brachiosaurus

Theo the Brachiosaurus | Day 171

The things you can pick up for a dollar from a street-side stall on the weekend.

Such as this figurine of a Brachiosaurus altithorax, which my boyfriend affectionately named Theodore because… it has little painted buckteeth.1

This giant herbivore lived in the Late Jurassic period roughly 156-145 million years ago, and all the evidence we have for that are a few incomplete fossils from North America. It belongs to the order of Sauropods – very large herbivores. In fact, at the time of its discovery in 1903, Brachiosaurus was the largest dinosaur found. Of course, it has now been surpassed by other discoveries.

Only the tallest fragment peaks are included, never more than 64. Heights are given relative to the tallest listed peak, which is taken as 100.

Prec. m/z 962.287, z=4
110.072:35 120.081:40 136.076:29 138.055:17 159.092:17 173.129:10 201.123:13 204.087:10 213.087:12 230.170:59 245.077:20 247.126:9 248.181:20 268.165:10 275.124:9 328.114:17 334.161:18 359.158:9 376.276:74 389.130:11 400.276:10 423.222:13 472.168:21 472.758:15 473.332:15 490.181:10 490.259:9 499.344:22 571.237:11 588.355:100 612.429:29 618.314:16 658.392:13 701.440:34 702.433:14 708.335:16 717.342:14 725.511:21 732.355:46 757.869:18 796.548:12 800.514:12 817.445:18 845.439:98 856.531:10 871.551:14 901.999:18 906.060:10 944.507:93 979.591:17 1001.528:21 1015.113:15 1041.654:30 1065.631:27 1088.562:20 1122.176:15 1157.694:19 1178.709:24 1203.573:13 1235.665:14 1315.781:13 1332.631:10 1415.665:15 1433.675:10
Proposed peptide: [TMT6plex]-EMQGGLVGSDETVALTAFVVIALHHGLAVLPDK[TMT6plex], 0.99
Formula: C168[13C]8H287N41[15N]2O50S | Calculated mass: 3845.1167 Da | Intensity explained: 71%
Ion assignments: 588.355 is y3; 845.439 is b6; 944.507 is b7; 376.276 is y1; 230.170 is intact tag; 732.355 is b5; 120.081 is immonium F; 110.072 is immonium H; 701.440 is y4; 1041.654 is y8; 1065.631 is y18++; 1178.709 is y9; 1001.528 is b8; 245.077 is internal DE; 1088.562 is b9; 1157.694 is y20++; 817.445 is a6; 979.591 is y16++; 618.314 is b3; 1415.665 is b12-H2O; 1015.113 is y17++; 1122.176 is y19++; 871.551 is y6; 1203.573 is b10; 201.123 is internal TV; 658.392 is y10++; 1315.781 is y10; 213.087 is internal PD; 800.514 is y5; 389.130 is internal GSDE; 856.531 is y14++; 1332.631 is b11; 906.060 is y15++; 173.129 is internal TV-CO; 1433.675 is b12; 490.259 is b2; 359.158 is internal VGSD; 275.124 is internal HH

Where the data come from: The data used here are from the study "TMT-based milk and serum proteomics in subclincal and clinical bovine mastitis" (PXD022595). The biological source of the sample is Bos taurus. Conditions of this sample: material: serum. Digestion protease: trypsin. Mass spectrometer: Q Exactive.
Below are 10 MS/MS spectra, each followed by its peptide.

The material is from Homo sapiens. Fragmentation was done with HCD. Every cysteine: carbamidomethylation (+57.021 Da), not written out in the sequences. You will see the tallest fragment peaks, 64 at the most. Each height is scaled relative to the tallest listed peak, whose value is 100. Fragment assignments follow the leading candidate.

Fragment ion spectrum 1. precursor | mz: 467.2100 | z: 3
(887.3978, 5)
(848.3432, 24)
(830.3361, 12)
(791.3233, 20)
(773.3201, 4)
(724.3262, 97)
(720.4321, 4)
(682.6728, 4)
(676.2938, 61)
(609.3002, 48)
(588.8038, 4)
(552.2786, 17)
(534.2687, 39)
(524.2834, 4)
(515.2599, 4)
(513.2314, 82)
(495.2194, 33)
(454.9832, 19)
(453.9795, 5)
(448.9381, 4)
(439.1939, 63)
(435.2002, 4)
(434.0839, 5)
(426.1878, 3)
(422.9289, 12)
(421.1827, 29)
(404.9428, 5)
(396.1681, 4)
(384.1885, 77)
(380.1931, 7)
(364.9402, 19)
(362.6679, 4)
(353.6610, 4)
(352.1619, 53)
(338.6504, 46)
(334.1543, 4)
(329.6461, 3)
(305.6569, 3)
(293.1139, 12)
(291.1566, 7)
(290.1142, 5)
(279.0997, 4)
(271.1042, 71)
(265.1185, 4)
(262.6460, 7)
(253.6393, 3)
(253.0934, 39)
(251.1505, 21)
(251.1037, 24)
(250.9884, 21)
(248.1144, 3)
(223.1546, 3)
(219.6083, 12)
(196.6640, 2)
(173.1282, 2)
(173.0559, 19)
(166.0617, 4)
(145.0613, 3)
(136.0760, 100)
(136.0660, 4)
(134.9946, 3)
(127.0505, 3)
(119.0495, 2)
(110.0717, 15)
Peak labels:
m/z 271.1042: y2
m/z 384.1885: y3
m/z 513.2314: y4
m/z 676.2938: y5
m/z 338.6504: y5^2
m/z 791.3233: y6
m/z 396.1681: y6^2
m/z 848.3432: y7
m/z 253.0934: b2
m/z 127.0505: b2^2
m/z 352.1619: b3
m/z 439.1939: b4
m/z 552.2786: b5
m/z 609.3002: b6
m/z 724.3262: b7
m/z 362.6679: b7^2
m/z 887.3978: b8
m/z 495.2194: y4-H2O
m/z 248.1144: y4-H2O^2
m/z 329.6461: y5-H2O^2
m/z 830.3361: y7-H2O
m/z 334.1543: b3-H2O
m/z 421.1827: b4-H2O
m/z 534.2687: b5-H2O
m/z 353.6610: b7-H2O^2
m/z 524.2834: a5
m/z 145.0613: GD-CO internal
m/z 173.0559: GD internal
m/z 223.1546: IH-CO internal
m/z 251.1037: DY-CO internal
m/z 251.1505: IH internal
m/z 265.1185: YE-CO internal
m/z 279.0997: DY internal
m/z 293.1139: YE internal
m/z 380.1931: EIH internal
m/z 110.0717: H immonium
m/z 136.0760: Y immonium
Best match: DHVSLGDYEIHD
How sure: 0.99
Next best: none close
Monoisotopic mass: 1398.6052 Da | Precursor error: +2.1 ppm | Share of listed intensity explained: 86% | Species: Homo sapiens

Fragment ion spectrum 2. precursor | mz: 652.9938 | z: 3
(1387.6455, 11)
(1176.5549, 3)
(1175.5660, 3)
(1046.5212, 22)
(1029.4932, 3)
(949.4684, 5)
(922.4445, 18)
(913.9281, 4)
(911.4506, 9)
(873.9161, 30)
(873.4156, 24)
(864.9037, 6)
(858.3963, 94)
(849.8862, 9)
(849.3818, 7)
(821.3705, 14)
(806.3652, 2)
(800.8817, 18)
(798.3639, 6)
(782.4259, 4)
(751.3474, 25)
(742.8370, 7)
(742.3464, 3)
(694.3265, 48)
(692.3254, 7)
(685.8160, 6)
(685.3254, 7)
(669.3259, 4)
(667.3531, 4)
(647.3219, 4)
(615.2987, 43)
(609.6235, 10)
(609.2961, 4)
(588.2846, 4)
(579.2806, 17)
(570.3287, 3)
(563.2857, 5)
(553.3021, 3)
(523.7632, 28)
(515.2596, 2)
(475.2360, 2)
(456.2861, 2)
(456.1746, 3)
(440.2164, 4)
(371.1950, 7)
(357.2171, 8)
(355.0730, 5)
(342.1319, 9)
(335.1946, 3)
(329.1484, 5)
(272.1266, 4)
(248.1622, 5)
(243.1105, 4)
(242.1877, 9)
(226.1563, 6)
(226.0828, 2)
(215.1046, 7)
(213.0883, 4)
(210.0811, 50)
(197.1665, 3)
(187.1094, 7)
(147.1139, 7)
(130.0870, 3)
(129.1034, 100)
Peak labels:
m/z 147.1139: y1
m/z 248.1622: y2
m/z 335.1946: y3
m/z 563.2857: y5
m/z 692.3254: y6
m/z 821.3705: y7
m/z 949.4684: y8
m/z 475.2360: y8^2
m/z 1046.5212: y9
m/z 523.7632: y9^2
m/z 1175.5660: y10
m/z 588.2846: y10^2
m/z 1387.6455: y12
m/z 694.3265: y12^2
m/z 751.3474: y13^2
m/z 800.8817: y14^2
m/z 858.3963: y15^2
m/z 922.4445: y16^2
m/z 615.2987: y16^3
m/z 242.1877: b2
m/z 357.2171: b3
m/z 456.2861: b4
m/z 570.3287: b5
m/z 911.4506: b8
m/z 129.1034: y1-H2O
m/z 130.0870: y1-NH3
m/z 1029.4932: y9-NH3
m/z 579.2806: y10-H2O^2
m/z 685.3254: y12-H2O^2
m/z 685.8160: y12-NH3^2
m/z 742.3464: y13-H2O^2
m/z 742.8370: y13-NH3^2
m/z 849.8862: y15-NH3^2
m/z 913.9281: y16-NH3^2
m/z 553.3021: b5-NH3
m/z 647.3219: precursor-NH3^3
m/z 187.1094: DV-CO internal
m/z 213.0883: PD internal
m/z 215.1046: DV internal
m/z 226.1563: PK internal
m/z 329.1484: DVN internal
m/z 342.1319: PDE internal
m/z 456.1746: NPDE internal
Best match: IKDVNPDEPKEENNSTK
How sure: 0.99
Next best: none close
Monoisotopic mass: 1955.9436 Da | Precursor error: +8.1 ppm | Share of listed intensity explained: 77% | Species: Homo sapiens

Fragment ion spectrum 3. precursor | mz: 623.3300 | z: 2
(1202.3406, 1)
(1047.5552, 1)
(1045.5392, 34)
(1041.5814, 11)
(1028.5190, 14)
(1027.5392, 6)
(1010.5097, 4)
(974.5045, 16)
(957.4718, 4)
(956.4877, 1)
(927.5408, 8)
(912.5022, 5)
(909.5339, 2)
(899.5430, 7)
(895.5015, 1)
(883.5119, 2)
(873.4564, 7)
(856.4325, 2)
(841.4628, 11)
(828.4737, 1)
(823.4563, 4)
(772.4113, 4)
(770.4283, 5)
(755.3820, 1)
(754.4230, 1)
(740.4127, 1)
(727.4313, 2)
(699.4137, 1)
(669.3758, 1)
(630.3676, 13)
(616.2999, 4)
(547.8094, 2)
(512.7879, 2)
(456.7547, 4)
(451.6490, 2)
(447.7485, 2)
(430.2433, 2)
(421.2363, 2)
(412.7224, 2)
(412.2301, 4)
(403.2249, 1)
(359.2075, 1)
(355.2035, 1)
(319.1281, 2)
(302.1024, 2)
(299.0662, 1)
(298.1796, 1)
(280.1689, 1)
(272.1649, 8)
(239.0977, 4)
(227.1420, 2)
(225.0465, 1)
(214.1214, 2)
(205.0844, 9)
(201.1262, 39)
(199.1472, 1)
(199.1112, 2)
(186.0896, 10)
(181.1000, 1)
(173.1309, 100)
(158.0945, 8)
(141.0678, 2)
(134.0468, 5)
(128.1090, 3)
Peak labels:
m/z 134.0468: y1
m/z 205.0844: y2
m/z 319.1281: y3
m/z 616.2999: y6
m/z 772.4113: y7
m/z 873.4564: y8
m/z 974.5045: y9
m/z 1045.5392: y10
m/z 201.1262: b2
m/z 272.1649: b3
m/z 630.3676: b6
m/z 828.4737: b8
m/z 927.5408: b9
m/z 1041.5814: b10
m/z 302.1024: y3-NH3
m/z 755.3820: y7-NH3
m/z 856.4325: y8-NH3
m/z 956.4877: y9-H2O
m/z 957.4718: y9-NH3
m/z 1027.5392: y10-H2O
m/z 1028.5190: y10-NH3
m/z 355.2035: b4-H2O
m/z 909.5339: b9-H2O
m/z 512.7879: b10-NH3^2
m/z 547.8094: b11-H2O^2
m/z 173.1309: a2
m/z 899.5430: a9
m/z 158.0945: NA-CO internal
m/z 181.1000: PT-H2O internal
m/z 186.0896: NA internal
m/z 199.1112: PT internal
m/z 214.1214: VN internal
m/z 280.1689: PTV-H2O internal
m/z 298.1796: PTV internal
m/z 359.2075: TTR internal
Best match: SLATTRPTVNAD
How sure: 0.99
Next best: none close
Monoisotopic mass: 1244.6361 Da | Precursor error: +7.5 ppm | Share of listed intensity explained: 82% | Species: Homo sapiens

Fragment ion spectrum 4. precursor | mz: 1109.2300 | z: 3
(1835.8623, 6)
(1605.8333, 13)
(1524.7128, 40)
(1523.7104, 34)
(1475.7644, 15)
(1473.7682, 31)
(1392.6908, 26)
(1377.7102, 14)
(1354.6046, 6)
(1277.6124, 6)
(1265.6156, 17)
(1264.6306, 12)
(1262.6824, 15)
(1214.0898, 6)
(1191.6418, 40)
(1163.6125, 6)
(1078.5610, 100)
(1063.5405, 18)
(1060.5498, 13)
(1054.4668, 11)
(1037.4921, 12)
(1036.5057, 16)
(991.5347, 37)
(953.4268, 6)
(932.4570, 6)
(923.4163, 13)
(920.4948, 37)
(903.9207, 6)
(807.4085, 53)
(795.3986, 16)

The name Brachiosaurus comes from Greek, meaning ‘arm lizard’, because its front legs were longer than the hind legs, and together with the long neck this feature likened it to a giraffe. Altithorax is from Latin and refers to the particularly deep and wide chest cavity these dinosaurs had.

Brachiosaurus had 52 chisel-like teeth for tearing off plant matter such as treetops as it grazed together with its herd.2 These lumbering creatures mainly roamed plains, because going up and down hills when you are roughly 26 metres long and weigh as much as 65 metric tons is quite an ordeal – and you can even fall over.

brachiosaurus theodore
Theo carefully roaming the plains of my couch

Even Theo, inanimate as he is, has already managed to topple from several places. Adventurous little creature.

Show 2 footnotes

  1. Did you get the lisp joke? That’s the kind of humour I put up with.
  2. Hence the artists who created the figurine must have been trying to give the prominent teeth some justice.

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